Perusing the market caps of the four pillars of the Internet economy, I see...
eBay is worth $70 billion.
Google is worth $52 billion.
Yahoo is worth $49 billion.
Amazon is worth $17 billion.
Amazon is worth a lot less than the others; it's a third the size of Google and Yahoo, and a quarter the size of eBay. The reason, I assume, is that because Amazon has to carry some inventory, its margins are much lower.
eBay helps sellers of stuff sell to their customers. Google helps sellers of stuff advertise to their customers. Yahoo is a hybrid of both models. Amazon is different in that it sells directly to customers -- however, it also helps sellers of stuff sell to customers. Now it would seem to me that owning the relationship with a customer is really important -- but the market seems to be saying otherwise.
To catch up, how can Amazon let millions of merchants bloom like eBay, Google, and Yahoo have done? Put another way, how can Amazon turn its business inside-out?
What if Amazon makes available the pieces of infrastructure they have built (to run Amazon), to any merchant who wants to use them -- not just the web services interfaces to product information and comments and the user interface but also full business processes like billing management, inventory management, supply chain vendor relationship management, shipping management, and so on? Would we see the emergence of evermore one-person-stores in which, unlike with the eBay and Google models, I don't have to sell my stuff, but rather I can resell other peoples' stuff to people who trust me?
I like the part of Paul Ford's story where I can put up on the Internet a list of things I want to get rid of and people can search for those things and find me and then we can negotiate. But I also like taking it a step further:
the vision of putting up on the Internet a list of things I like and recommend to people who trust me, and the people who trust me can search for those things and/or things I recommend, and buy them from me.
Amazon already takes me part of the way there today: by being an affiliate I can recommend books and music and get a cut of anything that Amazon the merchant sells through my referrals. But taken to the extreme, what if Amazon ceased to be a merchant and instead enabled me to be the merchant using their infrastructure? The benefit to me is that I can choose only "Rifkin-recommended" products, pricing, policies, catablogs, etc. -- and not just me.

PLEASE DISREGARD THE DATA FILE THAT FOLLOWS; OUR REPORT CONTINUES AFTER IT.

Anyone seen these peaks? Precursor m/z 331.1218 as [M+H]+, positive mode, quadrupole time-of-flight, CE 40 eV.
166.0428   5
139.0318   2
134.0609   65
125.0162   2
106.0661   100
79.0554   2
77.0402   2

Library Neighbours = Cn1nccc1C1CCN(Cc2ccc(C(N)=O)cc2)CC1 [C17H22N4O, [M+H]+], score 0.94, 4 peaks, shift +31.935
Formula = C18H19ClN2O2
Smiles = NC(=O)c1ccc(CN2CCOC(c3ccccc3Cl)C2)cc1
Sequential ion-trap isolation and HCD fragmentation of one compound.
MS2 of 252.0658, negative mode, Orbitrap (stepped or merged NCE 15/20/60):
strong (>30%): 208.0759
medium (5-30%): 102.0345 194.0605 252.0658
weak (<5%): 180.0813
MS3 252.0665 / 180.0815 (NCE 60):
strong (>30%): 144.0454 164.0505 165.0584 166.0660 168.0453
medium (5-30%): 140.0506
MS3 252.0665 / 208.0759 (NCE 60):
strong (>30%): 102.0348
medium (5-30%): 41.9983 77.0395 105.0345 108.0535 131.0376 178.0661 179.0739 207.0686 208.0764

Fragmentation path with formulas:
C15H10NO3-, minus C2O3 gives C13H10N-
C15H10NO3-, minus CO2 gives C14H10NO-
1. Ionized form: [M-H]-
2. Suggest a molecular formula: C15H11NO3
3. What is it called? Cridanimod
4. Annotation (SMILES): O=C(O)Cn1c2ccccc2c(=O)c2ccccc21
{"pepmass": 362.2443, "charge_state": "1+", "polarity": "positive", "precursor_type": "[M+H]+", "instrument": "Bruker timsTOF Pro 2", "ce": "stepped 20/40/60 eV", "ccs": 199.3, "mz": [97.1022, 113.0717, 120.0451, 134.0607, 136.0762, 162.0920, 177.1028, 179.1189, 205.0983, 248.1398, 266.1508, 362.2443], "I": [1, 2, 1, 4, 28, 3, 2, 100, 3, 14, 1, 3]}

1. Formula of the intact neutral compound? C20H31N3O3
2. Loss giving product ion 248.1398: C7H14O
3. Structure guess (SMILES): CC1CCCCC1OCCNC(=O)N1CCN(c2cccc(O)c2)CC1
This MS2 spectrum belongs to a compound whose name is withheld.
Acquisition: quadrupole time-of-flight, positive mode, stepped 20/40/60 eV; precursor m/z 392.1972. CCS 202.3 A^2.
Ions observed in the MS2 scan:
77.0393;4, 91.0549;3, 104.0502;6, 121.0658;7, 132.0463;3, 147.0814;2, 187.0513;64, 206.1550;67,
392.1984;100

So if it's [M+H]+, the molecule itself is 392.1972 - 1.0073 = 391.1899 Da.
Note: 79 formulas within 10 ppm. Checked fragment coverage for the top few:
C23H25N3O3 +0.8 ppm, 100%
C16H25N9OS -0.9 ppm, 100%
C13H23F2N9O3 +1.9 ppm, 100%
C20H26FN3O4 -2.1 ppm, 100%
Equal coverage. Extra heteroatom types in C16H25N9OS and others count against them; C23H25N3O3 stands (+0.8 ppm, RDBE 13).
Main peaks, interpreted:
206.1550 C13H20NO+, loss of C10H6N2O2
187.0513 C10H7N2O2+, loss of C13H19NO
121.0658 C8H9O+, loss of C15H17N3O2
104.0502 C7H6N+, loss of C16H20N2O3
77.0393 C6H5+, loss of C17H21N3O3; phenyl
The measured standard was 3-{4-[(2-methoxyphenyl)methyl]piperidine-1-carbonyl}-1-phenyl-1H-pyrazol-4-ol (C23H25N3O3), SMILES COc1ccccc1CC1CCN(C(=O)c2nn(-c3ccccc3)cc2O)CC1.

Every person could become an Amazon.
The benefit to Amazon is that they effectively transform from a seller to a meta-seller ("metAmazon"). Instead of Multi-level Marketing, which seems to be more about recruiting new sellers than about the actual products, this is Single-level Marketing, where Amazon provides all the tools and services to let many million microvendors bloom.
metAmazon could take this to the next level by allowing sellers to carry items not in the Amazon product catalog -- they get to decentralize the work of creating a universal product catalog that carries information and comments about every product anyone would want to sell, because the microvendors would be doing their own listings. Ross Stapleton-Gray has talked about the vision of leveraging product codes for Internet Commerce; in a recent email he talked of a "Wiki of product information/commentary, supporting web services" that could be used by any vendor, big or small.
John Battelle's transparent (shopping) society is on its way. I believe Amazon has a lot of the infrastructure pieces needed to enable not just existing not-yet-online vendors but a new generation of online not-yet-existing microvendors.
The New York Times said in October that
An estimated half-million people make a full- or part-time living by auctioning everything from macramé to Maseratis on the Internet. In the online auction world, they are called power sellers, and they have succeeded by researching consumer trends, finding reliable sources for goods and not sparing the bubble wrap.
eBay has 114 million users according to that article, but the worldwide Internet population is 934 million users. As a half-million microvendors become a million and then several million -- and as the potential customer base passes a billion on the way to many more -- the long tail of ecommerce will become ever-more-a-factor in matching buyers and sellers for commerce transactions done on the Internet. The race to be the Internet's biggest metastore has only just begun, and the winners will be not just the metastores and the microvendors but the customers who will have ever-more-selection not just of what to buy but also how to buy.